Growing up my Dad drank Bud, you know the “King of Beers”, not Bud Light, not Bud Ice or Bud Light Limerita.
Just plain old Bud in the plain red can or that little stubby bottle.
There wasn’t a lot of beers to choose from back then.
Maybe someone would occasionally bring some Molsens down from Canada when they went hunting, but really, Bud was it.
I thought Bud was another name for beer.
My Dad painted the house with a can in his hand or nervously nursed one while watching his beloved Red Sox.
He is a multi talented Renaissance Man to be sure and even though his Bud drinking days are behind him, he still enjoys the occasional brew.
Beer was working class and a part of our collective unconscious.
What was the first thing Archie Bunker reached for when he got home? It wasn’t Edith.
Where did Homer Simpson long to work? Duff Brewery.
Where does Peter Griffin spend his time? The Drunken Clam.
Beer is America and it’s part of our history and culture.
Beer is one of the oldest beverages, dating back to the fifth millennium BC and recorded in the history of ancient Egypt.
Any grain that has sugar can spontaneous ferment due to wild yeasts in the air and many beers were developed all over the world.
Beer became vital to all the grain-growing civilizations.
It is said that civilization was built due to the invention of bread and beer and by the 7th century, beer was being produced and sold by European monasteries.
Bakeries were also breweries and ancient Mesopotamian brewers used a twice-baked barley bread called bappir to brew beer.
The Greek writer Sophocles preached the concept of moderation when it came to consuming beer and the best diet consisted of bread, meats, various types of vegetables, and beer.
Beer was the most common drink of the Middle Ages and was consumed by all social classes in climates where it was too cold to grow grapes for wine.
Preserving and flavoring beer with hops started in the 9th century and allowed beer makers to start making it at scale and exporting it.
Hops improved both the brewing and the taste of beer and unhopped beer was known as ale.
By the 14th and 15th centuries pubs and monasteries started brewing beer for mass consumption.
Beer has evolved with history and many European countries like Belgium, Germany, Austria, Ireland, and the UK have brewing traditions dating back over 5 centuries.
Modern breweries craft different styles of beers ranging from dark lagers to mild pale ales.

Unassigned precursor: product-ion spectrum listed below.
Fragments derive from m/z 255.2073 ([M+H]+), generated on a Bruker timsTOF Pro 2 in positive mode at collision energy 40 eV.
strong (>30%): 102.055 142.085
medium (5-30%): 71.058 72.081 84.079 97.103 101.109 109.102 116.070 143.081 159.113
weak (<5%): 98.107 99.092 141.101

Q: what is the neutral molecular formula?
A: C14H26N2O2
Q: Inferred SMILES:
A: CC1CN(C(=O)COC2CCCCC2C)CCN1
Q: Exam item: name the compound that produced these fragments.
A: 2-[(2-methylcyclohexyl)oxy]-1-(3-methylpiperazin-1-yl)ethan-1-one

Advances in refrigeration have transformed the brewing industry into a huge international marketplace and consists of several large multinational companies and thousands of smaller producers.
Some brewers are reluctant to utilize new technology for fear of losing complex flavor and characteristics of their beer.
In Belgium brewers still expose their beer to the outside air in order to pick up the natural wild yeasts which ferment the wort.
So how did we get from lovingly made artisan beer to Stone Cold Steve Austin drenching himself with Bud Light?
Beer in America
Native Americans made corn beer long before the first Europeans found their way to America.
Adrian Block & Hans Christiansen establish the first known brewery in the New World on the southern tip of New York City in the 1600’s.
German immigrants brought with them a thirst for malt lagers and by 1873 the country had over 4 thousand breweries.
By the end of the century beer drinkers preferred lighter-tasting lagers that used corn or rice in the recipe and consolidation began to eliminate many small, independently operated breweries.
By 1918 the country had only 1/4 brewers that operated 45 years before.
Then came Prohibition
Prohibition was the nationwide ban on alcohol from 1920 to 1933.
Alcohol was seen as a destructive force in families and women getting the vote played a strong role in getting alcohol banned
Violence against women and children was not uncommon and women formed a solid demographic group against alcohol.
Ultimately Prohibition failed because organized crime took control of the distribution of alcohol.
Illegal distilleries and breweries flourished and Prohibition came to an end in the late 1920s.
Beer production was resurrected in 1933 and 300 breweries soon emerged but most breweries in business before 1920 never came back.